There’s finally some good news on the injury front for UConn men’s basketball. According to Jon Rothstein, Alterique Gilbert has been cleared for all basketball-related activities and Terry Larrier is expected to be cleared at the end of August.
Gilbert dislocated his left shoulder against Loyola Marymount on Nov. 17, which resulted in a torn labrum that required surgery. Larrier went down with a torn ACL just a game later against Oklahoma State on Nov. 21.
The injures were a major reason the Huskies’ season went off the rails, as Larrier averaged 13.5 points-per-game and 5.0 rebounds-per-game, while Gilbert averaged 10.3 points-per-game. Both were expected to be key contributors.
UConn finished with a 16-17 record, its first sub-.500 finish since the 1986-87 season when the Huskies mustered just a 9-19 record. Let’s take a look back on that season.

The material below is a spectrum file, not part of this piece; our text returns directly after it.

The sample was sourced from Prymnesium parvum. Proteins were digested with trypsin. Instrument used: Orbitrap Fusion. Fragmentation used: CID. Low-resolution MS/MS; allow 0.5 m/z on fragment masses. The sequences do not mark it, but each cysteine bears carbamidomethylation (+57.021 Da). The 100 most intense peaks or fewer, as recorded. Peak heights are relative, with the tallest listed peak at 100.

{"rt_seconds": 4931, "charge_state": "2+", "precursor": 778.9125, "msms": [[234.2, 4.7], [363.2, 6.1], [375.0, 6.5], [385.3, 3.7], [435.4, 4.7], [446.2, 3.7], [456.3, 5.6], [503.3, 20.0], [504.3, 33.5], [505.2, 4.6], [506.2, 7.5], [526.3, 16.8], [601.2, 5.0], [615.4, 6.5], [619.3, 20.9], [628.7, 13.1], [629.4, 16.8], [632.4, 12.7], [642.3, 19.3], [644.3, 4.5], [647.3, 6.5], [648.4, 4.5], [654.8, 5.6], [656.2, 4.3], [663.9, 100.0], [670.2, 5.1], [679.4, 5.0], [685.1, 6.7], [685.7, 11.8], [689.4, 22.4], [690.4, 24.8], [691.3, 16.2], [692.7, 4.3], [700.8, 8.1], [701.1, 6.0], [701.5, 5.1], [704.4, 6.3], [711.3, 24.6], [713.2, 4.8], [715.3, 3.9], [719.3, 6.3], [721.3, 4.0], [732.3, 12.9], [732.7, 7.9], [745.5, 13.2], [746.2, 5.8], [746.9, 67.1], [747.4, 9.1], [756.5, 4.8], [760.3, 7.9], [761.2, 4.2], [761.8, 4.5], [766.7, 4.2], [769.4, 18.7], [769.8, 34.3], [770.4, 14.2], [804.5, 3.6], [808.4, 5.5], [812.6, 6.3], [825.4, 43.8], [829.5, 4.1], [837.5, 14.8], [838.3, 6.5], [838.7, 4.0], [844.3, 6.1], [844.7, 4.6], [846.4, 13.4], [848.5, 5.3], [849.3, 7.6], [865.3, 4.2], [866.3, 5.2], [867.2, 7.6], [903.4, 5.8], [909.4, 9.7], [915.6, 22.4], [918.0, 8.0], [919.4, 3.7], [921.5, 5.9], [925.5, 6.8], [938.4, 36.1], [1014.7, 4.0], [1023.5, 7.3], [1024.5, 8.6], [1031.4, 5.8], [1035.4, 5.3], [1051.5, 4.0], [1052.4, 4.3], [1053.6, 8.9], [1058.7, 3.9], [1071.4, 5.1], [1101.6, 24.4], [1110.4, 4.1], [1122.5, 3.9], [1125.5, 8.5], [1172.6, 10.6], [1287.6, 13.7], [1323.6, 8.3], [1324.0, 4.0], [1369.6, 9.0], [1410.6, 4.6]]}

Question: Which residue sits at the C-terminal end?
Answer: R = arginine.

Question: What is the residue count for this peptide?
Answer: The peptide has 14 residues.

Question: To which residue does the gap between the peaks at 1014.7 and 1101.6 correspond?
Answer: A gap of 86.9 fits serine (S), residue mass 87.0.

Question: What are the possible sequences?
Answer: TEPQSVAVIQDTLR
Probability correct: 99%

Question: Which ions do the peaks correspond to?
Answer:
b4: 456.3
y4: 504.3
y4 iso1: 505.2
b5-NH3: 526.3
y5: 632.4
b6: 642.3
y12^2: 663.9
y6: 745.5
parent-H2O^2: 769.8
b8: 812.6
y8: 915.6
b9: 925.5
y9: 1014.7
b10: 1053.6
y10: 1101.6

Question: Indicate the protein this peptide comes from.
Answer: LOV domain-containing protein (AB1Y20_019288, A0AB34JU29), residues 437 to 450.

In 1986, the Huskies were in the midst of a four-straight losing seasons. Head coach Dom Perno was fired after the 1985 season and a young head coach from Northeastern by the name of Jim Calhoun was brought in.
At the time, UConn was still the doormat of the Big East, finishing with a winning record just once in conference play. They were a very young team, as future stars Tate George and Steve Pikiell were only freshmen and Cliff Robinson and Phil Gamble were only in their sophomore seasons.
The season kicked off with a nail-biting 58-54 victory over UMass. Close games would become a hallmark of the season as 17 games would be decided by 10 points or less.
The good news is that things only went up from there for Jim Calhoun and his team. UConn would win the NIT in 1988 with the same core as the 1986 team and the Huskies would make a run to the Elite Eight in the 1990 Dream Season that featured “The Shot” by Tate George.
Unlike the Huskies in 1986, however, the current UConn team is set up to be compete much sooner. Despite the rash of transfers, Gilbert and Larrier bring major firepower to pair with star guard Jalen Adams. If the new pieces can come together quickly with this strong core, Kevin Ollie and the Huskies should be able to recover quickly from last year’s disappointment.